Mary Taylor Agenais Rosé Christophe Avi 2023

Mary Taylor Agenais Rosé Christophe Avi 2023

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Producer: Mary TaylorRegion: Southwest France, FranceGrapes: Cabernet Sauvignon, Cabernet FrancThis Agenais rosé is made from younger vines, no more than 20 years, and consists of juice...

Producer: Mary Taylor

Region: Southwest France, France

Grapes: Cabernet Sauvignon, Cabernet Franc

This Agenais rosé is made from younger vines, no more than 20 years, and consists of juice from Cabernet Franc and Sauvignon. The taste is something like minerally orange blossom, lime leaf and lots of grip. Christophe makes wines with minimal intervention – no chemicals in the vineyard, all natural yeast, a light filtration – so that you get aromatics of earth, wet stone, nuanced fruit – those which makes wines of terroir so elegant. When Christophe is not on the tractor or tending to his wines, he is rescuing cats, cooking for his lovely wife, and being an all around kind and decent human.
The first thing you’re bound to notice when you pick up a bottle of Mary Taylor Wine is the lack of a familiar grape on the label. No Pinot Noir or Cabernet, no Chardonnay or Merlot. 


When founding partner Mary Taylor first fell in love with wine in the early 1990’s, it was the European classics that truly spoke to her and stole her heart. As a young professional selling French and Italian wine, first in the New York wine auctions
and then as a merchant, she quickly learned to appreciate wine in the “Old World” way— not as a luxury good reserved for special occasions, but a living agricultural product that belongs to everyday life. This awakening eventually led her to move to the storied region of Burgundy. There, deep in the heart of rural French wine country, her experiences living and drinking among the area’s independent artisan growers cemented her understanding of wine as a form of liquid culture, reflecting the people and places where it has been lovingly crafted for generations. A specific French term exists for this romantic notion that, in addition to tasting delicious, wine should tell us something about the area from which it came. Although impossible to translate literally, this concept of “terroir” has sometimes been described as a “sense of place,” or “somewhere-ness.” It explains why the Pinot Noir from one village in Burgundy will taste noticeably different from the same grape grown in the next town, or even the next vineyard over. It’s also the reason why most European wine regions label their wines not according to the grape variety, but the “place name,” or “appellation” where it was grown. Whether known in French as appellation d’origine protégée, in Spanish as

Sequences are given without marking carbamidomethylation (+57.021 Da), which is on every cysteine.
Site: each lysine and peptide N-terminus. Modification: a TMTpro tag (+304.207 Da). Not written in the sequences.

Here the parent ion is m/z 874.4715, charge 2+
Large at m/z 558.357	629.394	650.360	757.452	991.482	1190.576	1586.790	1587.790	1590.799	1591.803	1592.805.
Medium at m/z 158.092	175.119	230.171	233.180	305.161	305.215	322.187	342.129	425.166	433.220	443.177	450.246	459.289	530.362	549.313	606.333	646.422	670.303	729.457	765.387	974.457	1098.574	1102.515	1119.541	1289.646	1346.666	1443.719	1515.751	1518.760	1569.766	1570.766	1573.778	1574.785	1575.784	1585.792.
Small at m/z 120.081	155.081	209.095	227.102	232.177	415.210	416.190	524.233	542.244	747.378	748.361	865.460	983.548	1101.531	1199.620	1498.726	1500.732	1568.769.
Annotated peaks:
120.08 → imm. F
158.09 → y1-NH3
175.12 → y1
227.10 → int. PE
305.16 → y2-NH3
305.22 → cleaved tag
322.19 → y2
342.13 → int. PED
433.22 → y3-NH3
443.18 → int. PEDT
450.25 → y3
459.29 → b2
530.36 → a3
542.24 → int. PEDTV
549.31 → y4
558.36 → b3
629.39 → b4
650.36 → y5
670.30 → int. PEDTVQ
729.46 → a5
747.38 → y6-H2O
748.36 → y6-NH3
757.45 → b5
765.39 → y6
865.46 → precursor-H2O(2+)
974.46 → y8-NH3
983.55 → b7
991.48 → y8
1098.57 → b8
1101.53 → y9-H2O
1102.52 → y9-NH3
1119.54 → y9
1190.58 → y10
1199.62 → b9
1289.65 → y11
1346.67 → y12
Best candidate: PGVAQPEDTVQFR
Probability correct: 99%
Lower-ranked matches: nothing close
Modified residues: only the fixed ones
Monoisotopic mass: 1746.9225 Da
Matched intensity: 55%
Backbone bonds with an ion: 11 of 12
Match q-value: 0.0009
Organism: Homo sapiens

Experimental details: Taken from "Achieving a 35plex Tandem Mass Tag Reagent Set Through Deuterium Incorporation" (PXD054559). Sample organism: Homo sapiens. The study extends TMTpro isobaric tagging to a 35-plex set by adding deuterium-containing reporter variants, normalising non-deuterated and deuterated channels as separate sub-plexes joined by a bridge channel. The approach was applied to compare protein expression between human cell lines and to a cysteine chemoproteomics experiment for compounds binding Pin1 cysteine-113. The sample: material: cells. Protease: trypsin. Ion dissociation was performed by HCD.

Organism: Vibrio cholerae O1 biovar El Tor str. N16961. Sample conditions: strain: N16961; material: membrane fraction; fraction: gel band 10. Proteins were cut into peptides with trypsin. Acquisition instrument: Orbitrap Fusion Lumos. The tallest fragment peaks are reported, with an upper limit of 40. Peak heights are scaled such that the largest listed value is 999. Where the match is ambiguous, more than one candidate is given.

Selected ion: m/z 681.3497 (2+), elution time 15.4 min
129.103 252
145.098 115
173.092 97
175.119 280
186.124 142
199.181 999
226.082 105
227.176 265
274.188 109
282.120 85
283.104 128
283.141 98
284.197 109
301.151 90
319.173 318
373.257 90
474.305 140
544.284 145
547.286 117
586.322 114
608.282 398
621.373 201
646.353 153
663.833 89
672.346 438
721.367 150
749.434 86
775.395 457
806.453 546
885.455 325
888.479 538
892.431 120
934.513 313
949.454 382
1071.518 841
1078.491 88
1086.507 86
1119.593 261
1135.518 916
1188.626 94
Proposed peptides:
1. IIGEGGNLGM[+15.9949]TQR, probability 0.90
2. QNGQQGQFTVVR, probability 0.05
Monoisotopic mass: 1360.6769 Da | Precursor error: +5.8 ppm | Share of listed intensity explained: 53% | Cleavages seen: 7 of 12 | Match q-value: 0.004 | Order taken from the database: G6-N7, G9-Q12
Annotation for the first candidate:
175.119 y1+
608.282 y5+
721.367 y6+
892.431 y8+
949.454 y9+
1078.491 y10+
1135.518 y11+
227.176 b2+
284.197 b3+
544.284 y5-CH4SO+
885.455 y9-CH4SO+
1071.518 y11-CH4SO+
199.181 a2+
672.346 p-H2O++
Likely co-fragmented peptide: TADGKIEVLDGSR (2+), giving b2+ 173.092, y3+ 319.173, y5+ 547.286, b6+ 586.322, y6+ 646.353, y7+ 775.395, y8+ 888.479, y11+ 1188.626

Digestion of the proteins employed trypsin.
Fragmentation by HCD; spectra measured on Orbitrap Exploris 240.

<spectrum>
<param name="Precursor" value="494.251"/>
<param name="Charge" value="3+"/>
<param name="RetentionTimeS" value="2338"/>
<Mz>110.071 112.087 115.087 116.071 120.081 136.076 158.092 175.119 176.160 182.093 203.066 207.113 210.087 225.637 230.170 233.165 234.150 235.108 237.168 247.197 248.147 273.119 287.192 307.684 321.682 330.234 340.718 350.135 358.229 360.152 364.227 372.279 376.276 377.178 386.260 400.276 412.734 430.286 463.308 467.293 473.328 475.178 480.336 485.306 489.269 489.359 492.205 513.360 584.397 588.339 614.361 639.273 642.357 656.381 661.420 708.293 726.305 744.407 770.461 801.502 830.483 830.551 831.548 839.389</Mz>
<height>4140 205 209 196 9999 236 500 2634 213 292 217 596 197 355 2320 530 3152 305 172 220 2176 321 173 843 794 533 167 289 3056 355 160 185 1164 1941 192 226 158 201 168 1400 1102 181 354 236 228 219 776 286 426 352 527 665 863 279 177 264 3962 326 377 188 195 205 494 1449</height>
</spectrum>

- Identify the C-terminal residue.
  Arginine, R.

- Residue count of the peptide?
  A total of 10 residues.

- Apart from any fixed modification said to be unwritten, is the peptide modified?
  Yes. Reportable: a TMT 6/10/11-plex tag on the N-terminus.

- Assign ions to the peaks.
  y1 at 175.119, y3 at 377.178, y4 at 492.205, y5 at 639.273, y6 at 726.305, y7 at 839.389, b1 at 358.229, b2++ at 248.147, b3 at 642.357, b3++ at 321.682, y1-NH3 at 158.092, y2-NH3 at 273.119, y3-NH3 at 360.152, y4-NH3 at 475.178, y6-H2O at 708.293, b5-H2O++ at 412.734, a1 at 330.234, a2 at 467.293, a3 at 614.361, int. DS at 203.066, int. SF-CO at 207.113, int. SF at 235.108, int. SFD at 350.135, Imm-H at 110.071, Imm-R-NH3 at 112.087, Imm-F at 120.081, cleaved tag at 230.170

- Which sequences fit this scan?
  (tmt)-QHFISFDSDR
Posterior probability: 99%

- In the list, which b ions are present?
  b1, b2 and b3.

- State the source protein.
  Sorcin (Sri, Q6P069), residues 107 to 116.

denominación de origen, or in Italian as denominazione di origine controllata, the basic idea is the same: each designated area imparts its own special identity, no two expressions alike.